Pandemics: Long-Run Effects
- Òscar Jordà, Sanjay R. Singh, Alan M. Taylor
- CEPR Press
- A version of this paper can be found here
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What are the research questions?
Markets are currently trying to ascertain our economic future in the middle of a pandemic where it is unclear what will happen. Will stopping the economy put us in a depression with long-lasting effects? Will the economy simply bounce back as if nothing happened? The uncertainly is as real as the cabin fever most of us have after spending 3+ weeks home with our kids! Uncertainty is the one thing that is unavoidable, but if one looks deep enough into the historical record we find that humans of the past have faced similar issues of the present (and probably the future). We can use this knowledge to potentially guide us in the present.
Thankfully, academic researchers are helping to shed some light on the subject of pandemic economics by looking at 15 pandemics stretching back to the Black Plague (1347-1352!). The focus is on European pandemics where data is more readily available. 1
In this piece the authors tackle the following questions:
- How do pandemics affect economic activity in the mid-long term?
- How do pandemics affect activity versus other crazy events, such as wars?
What are the Academic Insights?
- Real rates of interest (adjusted for the natural rate) decline over a long-time period (i.e., 20yrs+), suggesting that pandemics have had large long-lasting effects on the economy. This drop in real interest rates is believed to be driven by an increased demand to save vs. consume and via lower demand for capital investment. 2
- Wars tend to increase real rates of interest, which is driven by increased demand for capital (e.g., building tanks is costly!)
Why does it matter?
Real interest rates are thought to be set by supply and demand. Things can get complicated real quick, but if a pandemic kills demand and individuals increase their desire to save versus consume, real interest rates come down. Demand is critical for growing an economy. One can throw all the money in the world at a problem, but if consumer psychology shifts from “let’s buy mode” to “let’s save mode”, the dynamics can spiral out of control and the economy can find itself in — dare I say it — a Depression. On the other hand, low real interest rates allow governments to “cheaply” fund demand (i.e., huge work projects). We’ve certainly learned the importance of allowing the government to supplement demand during shocks in the economy, but now we are exploring a new experiment — what happens when you give a government an open checkbook to fund missing consumer demand in the economy? Is the cure worse than the disease? Who knows.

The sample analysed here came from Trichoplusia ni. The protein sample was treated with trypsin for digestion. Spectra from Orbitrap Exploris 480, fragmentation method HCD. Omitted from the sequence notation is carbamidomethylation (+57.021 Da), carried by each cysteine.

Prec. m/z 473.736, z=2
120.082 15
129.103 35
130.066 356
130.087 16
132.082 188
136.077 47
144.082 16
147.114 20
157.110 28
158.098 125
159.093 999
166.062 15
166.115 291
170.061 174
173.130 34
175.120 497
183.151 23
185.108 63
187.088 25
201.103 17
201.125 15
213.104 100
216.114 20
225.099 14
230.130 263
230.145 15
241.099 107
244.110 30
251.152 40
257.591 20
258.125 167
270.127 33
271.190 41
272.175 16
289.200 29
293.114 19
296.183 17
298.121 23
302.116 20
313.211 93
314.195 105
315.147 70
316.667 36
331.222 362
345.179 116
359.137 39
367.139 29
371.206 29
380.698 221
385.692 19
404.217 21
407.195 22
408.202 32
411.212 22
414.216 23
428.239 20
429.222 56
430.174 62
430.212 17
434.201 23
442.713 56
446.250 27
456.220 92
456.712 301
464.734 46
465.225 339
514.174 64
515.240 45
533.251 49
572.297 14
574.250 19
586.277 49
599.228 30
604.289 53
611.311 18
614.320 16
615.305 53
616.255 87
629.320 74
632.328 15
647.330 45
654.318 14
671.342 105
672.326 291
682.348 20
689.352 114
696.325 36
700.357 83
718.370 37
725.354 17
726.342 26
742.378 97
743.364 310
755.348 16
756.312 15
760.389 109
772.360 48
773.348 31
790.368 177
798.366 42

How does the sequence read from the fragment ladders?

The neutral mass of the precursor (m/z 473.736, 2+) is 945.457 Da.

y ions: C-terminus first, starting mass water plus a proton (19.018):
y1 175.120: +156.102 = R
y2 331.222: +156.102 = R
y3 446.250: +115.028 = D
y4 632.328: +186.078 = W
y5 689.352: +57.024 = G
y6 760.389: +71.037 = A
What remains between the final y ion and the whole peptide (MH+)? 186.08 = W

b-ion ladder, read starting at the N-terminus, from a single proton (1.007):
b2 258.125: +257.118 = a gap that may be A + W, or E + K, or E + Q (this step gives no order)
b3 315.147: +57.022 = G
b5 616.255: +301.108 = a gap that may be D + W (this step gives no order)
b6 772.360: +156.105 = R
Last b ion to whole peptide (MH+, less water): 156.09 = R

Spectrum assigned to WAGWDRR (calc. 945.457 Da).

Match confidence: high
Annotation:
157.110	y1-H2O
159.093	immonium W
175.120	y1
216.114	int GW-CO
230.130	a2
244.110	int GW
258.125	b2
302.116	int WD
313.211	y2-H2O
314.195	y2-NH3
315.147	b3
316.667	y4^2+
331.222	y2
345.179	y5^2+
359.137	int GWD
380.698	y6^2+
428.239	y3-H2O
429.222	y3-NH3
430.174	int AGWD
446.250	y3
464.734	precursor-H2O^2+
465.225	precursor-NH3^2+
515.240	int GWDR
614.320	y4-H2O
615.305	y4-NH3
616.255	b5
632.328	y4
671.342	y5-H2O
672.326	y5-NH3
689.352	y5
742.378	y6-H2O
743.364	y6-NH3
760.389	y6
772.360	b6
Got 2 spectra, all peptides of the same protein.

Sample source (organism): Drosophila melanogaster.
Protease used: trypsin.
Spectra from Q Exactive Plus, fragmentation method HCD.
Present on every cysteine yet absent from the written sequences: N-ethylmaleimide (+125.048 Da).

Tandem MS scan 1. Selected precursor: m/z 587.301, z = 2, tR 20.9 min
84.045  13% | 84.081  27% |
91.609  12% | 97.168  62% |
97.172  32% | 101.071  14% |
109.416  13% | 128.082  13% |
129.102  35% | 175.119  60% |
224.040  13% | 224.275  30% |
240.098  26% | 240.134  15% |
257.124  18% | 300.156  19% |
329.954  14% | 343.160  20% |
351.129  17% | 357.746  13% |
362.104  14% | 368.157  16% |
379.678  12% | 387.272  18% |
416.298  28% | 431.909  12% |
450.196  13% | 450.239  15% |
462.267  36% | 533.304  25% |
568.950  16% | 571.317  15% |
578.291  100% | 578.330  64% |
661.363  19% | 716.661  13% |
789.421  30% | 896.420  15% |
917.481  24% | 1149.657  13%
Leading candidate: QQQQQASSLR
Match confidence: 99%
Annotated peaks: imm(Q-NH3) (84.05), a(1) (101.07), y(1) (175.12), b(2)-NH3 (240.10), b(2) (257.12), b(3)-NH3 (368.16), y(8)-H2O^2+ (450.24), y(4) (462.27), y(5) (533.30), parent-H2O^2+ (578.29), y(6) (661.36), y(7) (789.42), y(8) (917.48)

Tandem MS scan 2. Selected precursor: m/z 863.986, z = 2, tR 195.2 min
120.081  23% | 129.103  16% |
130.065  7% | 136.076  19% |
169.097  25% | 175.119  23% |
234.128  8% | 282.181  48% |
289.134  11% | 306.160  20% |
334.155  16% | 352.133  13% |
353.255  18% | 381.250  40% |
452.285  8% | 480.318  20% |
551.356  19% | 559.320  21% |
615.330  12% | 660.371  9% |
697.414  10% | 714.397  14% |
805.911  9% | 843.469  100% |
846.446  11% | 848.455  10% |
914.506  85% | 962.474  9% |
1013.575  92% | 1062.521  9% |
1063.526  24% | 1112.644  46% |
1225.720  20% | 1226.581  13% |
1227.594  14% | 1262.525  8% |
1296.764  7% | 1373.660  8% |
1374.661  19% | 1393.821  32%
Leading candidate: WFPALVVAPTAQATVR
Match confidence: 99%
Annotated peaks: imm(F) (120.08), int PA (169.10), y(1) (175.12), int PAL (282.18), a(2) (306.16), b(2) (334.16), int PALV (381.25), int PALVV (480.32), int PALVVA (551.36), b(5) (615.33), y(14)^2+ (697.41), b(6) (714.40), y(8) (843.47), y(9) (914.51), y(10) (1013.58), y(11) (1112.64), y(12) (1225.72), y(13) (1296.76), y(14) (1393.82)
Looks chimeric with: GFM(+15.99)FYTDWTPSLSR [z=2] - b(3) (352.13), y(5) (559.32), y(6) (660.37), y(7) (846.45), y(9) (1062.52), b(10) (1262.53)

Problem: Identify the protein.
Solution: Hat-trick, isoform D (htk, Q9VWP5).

The most important chart from the paper
How do major pandemics affect economic activity in the medium to longer term? Is it consistent with what economic theory prescribes? Since these are rare events, historical evidence over many centuries is required. We study rates of return on assets using a dataset stretching back to the 14th century, focusing on 15 major pandemics where more than 100,000 people died. In addition, we include major armed conflicts resulting in a similarly large death toll. Significant macroeconomic after-effects of the pandemics persist for about 40 years, with real rates of return substantially depressed. In contrast, we find that wars have no such effect, indeed the opposite. This is consistent with the destruction of capital that happens in wars, but not in pandemics. Using more sparse data, we find real wages somewhat elevated following pandemics. The findings are consistent with pandemics inducing labor scarcity and/or a shift to greater precautionary savings.
- Obviously, there are lots of caveats here with respect to data integrity, applicability to the current situation, the fact these papers haven’t been through long-winded peer-reviews, and so forth. There is no such thing as perfect research and that certainly applies here. ↩
- The authors focus on the real rate of interest, which would be affected by the demand for investment and the desire to save/spend. In particular, they look at deviations from the natural rate of interest and use the pandemic as the “treatment” or shock to the system. ↩